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Date of Award
Thesis - Pacific Access Restricted
Master of Science (M.S.)
Craig A. Vierra
First Committee Member
Patrick R. Jones
Second Committee Member
Third Committee Member
Silks from araneoid spiders have become an active area of research for material scientists, biochemists, and molecular biologists. Mechanical properties of spider silk such as elasticity, tensile strength, and toughness make the manufacturing of silk for medical sutures, body armor, ropes and other synthetic material applications great possibilities. The difficulties of having a black widow spider farm to harvest silk, due to their cannibalistic nature, make recombinant expression of silk proteins a fundamental goal of spider silk research. In order to express silk fibers, cDNAs encoding the corresponding silk fiber products must first be isolated and identified. One of the first steps in gene identification relies on the identification of the proteins in the silk fibers.
No previous study has demonstrated the molecular constituents of gumfooted lines. In the course of this research, the core fibroins in the gumfooted lines were identified to be members of the Major Ampullate Spidroin family (MaSp), using mass spectrometry. This research was the first to identify the core fibroins of the gumfooted lines.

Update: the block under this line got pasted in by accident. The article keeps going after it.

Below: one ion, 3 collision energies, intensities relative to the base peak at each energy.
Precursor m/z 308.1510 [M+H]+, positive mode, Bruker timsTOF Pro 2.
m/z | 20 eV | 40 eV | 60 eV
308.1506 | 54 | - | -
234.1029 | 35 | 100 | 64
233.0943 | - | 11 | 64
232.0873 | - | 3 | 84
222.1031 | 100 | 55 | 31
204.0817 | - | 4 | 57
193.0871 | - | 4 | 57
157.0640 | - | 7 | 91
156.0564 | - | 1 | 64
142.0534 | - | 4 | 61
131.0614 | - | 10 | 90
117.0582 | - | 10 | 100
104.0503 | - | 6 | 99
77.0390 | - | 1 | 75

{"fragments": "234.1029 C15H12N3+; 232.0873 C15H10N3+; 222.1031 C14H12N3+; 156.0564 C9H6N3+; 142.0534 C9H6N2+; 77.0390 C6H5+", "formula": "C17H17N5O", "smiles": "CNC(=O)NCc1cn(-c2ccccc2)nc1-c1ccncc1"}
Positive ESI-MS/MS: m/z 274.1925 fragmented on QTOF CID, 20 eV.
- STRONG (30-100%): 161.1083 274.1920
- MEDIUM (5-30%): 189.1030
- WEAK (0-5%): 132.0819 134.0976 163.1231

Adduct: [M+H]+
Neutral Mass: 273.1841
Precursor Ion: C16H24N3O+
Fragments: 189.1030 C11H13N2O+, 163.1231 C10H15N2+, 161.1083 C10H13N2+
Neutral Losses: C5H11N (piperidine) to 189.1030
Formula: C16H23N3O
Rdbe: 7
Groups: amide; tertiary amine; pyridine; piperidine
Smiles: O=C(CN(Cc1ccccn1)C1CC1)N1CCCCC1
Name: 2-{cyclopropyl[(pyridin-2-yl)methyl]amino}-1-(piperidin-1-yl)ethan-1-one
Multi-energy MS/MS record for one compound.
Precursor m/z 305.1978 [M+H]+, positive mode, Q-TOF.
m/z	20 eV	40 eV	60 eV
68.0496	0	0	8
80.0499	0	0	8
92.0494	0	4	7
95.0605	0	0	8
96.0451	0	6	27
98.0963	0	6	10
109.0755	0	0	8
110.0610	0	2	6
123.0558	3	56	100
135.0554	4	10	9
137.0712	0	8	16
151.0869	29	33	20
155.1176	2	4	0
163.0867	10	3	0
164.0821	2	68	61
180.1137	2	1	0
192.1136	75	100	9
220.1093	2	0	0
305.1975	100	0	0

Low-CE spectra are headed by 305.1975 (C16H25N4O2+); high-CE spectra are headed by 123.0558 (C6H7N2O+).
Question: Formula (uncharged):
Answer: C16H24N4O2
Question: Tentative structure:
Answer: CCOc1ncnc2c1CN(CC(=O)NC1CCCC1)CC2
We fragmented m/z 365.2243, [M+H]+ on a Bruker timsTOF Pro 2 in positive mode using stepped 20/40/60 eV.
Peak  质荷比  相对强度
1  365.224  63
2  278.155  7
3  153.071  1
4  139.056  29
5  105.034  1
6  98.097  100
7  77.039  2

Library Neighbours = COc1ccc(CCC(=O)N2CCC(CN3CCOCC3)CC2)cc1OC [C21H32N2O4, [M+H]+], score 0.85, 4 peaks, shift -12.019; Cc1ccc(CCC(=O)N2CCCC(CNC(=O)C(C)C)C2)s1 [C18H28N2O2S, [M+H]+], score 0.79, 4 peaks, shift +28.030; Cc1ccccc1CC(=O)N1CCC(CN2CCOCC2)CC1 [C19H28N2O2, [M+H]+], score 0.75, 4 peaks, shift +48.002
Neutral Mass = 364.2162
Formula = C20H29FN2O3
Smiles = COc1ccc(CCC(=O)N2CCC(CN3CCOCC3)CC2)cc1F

Novel peptide fragments from solubilized gumfooted lines were acquired from manual de novo MSIMS sequencing after in-gel tryptic digestion. These peptide fragments showed post-translational modifications consistent with glycosylation, which aligns with the reported chemical properties of glue proteins.
Novel peptide sequences were also acquired from the attachment discs as well as novel scanning electron microscopy images and reveal, for the first time, the physical attributes and molecular properties of threads attached to the surface of an immobilized structure. This study was the first to identify the molecular constituents of the attachment discs.
Blasingame, Eric M.. (2009). Molecular identification of silk proteins in the gumfooted lines and attachment discs of the black widow spider, latrodectus hesperus. University of the Pacific, Thesis - Pacific Access Restricted. https://scholarlycommons.pacific.edu/uop_etds/731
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